In post-war America, the Irish still faced poverty but discrimination had diminished. Many Americans accorded the Irish a new level of respect since many thousands had made the ultimate sacrifice defending the Union and, as a testament to their bravery, 7 were presented with the Medal of Honor.  Soon it became unfashionable to discriminate against the Irish and the NO IRISH NEED APPLY signs began to disappear from Help Wanted ads.  And that was perhaps the greatest victory for the Irish Brigade.  Of the 7,715 men who served in its ranks, 961 were killed and more than 3,000 were wounded – more than ever served in its ranks at any one time. The 69th NY suffered 75 per cent casualties while the British Light Brigade memorialized by Alfred Lord Tennyson for riding into the ‘Valley of Death’ lost less than 37 per cent.  There is no famous verse for the Irish, but author Joseph Bilby in his book Remember Fontenoy wrote, The Irish Brigade was, many said, the best brigade in the Army of the Potomac. Some said it was the best brigade in the whole Union army and perhaps the best infantry brigade on either side. Today, others with the perspective of history have come to believe it may have been the best infantry brigade that ever was!

Historical Happenings for October 2019

CHARLES STEWART PARNELL

by Mike McCormack, NY State Historian

On October 6, 1891, Ireland lost her uncrowned king.  His name was Charles Stewart Parnell, a Protestant Squire from Avondale in Co. Wicklow, the son of an English father and an American mother. The maternal grandfather for whom he was named was Charles Stewart: Commanding Officer of U.S.S. Constitution (Old Ironsides) during the War of 1812; the U.S. Navy’s first Rear Admiral (an appointment made by President Lincoln in 1862); and a genuine hero. On February 20 1815, with a strategy described by James Fenimore Cooper as, the most brilliant maneuvering in naval annals, Stewart, heavily outmanned and outgunned, soundly defeated and captured two British ships off the coast of Spain. He was awarded the freedom of the city of New York and the thanks of the Commonwealth of Pennsylvania who presented him with a gold sword.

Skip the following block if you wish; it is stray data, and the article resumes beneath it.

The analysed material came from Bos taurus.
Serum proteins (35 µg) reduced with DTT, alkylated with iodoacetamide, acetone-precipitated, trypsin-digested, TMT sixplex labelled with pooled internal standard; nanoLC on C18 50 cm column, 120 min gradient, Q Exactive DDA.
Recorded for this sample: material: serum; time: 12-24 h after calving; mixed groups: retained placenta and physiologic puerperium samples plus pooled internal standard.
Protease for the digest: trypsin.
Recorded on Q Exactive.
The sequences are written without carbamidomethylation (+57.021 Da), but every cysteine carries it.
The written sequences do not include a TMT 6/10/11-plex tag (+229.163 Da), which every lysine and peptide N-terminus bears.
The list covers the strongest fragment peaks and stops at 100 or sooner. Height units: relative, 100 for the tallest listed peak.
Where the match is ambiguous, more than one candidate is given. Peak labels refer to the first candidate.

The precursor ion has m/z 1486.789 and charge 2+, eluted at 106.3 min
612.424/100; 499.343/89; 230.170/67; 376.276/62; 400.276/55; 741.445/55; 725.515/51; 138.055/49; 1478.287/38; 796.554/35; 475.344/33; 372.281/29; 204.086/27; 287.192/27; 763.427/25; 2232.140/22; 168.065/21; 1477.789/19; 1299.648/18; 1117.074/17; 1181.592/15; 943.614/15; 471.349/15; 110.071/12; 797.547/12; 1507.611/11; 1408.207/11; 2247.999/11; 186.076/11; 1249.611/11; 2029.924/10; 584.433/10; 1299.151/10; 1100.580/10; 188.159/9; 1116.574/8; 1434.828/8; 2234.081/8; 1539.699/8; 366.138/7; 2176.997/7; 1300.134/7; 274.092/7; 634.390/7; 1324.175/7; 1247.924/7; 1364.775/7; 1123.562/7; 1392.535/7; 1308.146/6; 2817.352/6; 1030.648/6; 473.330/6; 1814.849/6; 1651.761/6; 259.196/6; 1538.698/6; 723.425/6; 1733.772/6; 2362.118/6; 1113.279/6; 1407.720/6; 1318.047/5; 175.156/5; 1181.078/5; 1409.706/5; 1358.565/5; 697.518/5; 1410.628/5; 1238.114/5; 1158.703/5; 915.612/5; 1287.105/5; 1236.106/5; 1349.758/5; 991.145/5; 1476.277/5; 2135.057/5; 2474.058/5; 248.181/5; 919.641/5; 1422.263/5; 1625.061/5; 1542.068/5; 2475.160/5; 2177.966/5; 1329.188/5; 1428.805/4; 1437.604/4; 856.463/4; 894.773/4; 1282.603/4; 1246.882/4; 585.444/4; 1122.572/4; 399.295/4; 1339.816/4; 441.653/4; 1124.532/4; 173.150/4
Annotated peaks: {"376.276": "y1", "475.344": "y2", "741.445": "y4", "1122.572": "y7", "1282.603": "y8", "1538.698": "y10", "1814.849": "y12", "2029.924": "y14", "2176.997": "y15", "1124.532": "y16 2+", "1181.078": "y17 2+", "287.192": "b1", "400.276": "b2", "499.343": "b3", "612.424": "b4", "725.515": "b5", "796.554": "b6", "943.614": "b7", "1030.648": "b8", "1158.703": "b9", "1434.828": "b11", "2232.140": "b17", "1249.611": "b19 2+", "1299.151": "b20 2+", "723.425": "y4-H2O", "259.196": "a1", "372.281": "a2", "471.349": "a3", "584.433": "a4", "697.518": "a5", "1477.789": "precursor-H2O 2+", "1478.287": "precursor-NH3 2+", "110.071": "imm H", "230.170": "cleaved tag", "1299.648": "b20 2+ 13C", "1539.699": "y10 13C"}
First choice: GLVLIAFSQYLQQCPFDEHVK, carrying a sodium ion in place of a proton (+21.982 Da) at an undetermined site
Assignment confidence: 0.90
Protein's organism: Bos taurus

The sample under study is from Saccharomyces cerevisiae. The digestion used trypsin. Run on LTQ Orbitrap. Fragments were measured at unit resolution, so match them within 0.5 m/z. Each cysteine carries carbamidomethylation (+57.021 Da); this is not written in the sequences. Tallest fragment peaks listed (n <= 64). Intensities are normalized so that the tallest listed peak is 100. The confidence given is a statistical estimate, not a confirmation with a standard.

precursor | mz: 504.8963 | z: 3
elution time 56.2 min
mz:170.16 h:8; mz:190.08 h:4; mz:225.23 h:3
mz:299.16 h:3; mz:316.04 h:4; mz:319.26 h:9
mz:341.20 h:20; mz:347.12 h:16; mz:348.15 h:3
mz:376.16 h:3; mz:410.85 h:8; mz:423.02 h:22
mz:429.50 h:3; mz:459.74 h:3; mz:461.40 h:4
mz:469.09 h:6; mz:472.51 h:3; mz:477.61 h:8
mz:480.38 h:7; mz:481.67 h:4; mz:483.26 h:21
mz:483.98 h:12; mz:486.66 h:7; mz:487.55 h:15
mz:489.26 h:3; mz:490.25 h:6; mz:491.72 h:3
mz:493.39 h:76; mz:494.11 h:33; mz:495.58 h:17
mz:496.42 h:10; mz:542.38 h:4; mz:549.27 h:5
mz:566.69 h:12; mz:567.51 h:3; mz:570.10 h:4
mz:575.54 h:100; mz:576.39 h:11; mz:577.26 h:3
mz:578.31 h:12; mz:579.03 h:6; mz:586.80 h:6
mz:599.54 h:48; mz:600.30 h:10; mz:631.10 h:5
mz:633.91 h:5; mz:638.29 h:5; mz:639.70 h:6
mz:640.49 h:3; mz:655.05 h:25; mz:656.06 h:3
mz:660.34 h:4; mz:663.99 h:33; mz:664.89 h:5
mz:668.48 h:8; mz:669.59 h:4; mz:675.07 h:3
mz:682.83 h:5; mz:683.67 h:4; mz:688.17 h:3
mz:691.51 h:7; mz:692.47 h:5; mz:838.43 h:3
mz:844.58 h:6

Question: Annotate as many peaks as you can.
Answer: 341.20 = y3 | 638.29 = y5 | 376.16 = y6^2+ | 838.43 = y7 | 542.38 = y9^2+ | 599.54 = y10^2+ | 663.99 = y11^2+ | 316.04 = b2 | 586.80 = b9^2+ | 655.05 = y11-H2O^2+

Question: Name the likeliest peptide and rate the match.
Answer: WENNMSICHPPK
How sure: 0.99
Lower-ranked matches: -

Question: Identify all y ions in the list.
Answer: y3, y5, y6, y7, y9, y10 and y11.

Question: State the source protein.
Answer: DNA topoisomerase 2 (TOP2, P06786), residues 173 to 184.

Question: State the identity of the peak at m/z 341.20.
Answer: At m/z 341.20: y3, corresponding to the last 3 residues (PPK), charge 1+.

Young Squire Parnell was indeed of respectable stock and in 1875 was elected to the House of Commons where, it was expected; he would serve dutifully and create no great sensation.  Parnell however, inherited his grandfather’s strong sense of moral justice and he took up the cause of Home Rule ─ a program calling for an end to the British Parliament in Ireland and the establishment of an Irish Parliament with full control of Ireland’s domestic affairs.  In taking up the cause, Parnell became the champion of the Irish people.

Landlords in Ireland, reacting to the changing European economy, were turning their holdings from farming to cattle grazing and thousands of tenant farmers were being dispossessed.  Parnell supported Michael Davitt’s Land League against the rack-renting landlords, and eventually became its President.  He urged tenant opposition to landlords through boycotts and rent refusal, and in 1879, sailed to America to address the U.S. Congress on the problem.  His sister, Fanny, set up an American Land League to raise and channel relief funds to the Irish League in order to defend the tenant farmers in court, making dispossession at least costly for the landlord.  The significance of this action is evident from British statistics which show that between 1849 and 1882, 482,000 families had been evicted.